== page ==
be social? That's been one of the most contentious questions around the Internet of Things (when real world objects are connected to the Internet). Several startups have tried to do this, including StickyBits, TalesofThings and Itizen. I've been skeptical of these efforts in the past, but a new product called ThingLink is taking a slightly different tack - and they may just be onto something.Can 'things'
ThingLink allows you to tag and link things in images. For example: tagging a chair inside an image, giving some information about its design, and linking the chair to the store that sold it. ThingLink calls this an "interactive hotspot." While the concept of tagging things in photos isn't new - Facebook, Flickr and others have been doing this for some time now - ThingLink's tagging is richer and offers a lot more information and linking possibilities.
Why is ThingLink richer than tagging photos in Facebook? Because in addition to tagging an object within an image and linking it to a social network or web site, ThingLink can integrate information, videos and sound inside that image. So for example you can view a video from YouTube or listen to music from SoundCloud by hovering your mouse over a thing in an image and clicking a 'play' button.
(each round dot in the screenshot above points to a 'thing' with more information and links)
ThingLink: Much More Than Socializing Objects
ThingLink has evolved somewhat since we last mentioned them, back in February 2010 when it was in a private beta. At that time ThingLink's Ulla-Maaria Engeström explained that Thinglink was focused on defining the relationships people have with things - who made them, who designed them, who manufactured them, who sells them, who owns them, who likes them. She said that ThingLink was the "social graph of things" and that "every thing has their own social network." Thinglink began in 2005 by giving things identities via their product codes, a.k.a. Unique Identifiers.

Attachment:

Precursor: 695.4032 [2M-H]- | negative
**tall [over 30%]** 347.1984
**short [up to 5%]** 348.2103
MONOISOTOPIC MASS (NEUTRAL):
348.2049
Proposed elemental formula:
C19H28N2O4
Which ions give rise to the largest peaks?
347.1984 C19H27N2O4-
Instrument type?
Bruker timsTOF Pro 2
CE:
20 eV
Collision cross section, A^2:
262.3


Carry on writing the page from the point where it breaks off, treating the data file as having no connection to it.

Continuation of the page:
ThingLink is now public and it's not so narrowly focused on socializing objects, although that is still part of the plan. The main benefit to ThingLink seems to be that it offers granular contextual information about objects inside images, which is of most immediate benefit to retailers and suppliers. I think this is a much more viable business prospect than enabling social networks around objects, which is both a crowded market (StickyBits, TalesofThings, Itizen) and one with a dubious outlook. ThingLink has their sights set on a broader range of commercial use cases, which I think is very smart.
The below image, from a Tumblr blog called lovegolf, is a great example. It shows a variety of golfing equipment used by the professional golfer Michelle Wie. When you hover over each object, you get information about the object and optional links to more details. This image features a video of Wie and a link to her Twitter account (which you can follow from within the photo).
ThingLink is aiming to attract retailers and suppliers to tag their products in images and drive people to buy them. The company claims that their "average in-image campaign click-through rate (CTR) ranges from 1.5% to 5%." ThingLink also allows you to track how your tagged images are shared around the Web.
Can ThingLink Find its Market?
ThingLink reminds me a lot of Apture, a product we use on ReadWriteWeb to offer more contextual information. When you highlight a word or phase on our site, you see a 'Learn More' button which - when hovered over or clicked on - pops up a box with additional information like photos, videos and external links. In some ways, ThingLink is like an Apture for images.
Just as Apture has found a ready market in media publications and professional blogs, I believe ThingLink has a potentially large market in retailers and suppliers. It will also be useful for bloggers or media publications which use imagery a lot, such as food bloggers.
ThingLink currently offers plug-ins to the major blogging or publishing tools including Wordpress, Blogger, Tumblr and Drupal. I set it up on my Tumblr blog in a few minutes, so it's easy to get started.
If you want to test out ThingLink for yourself, follow these instructions: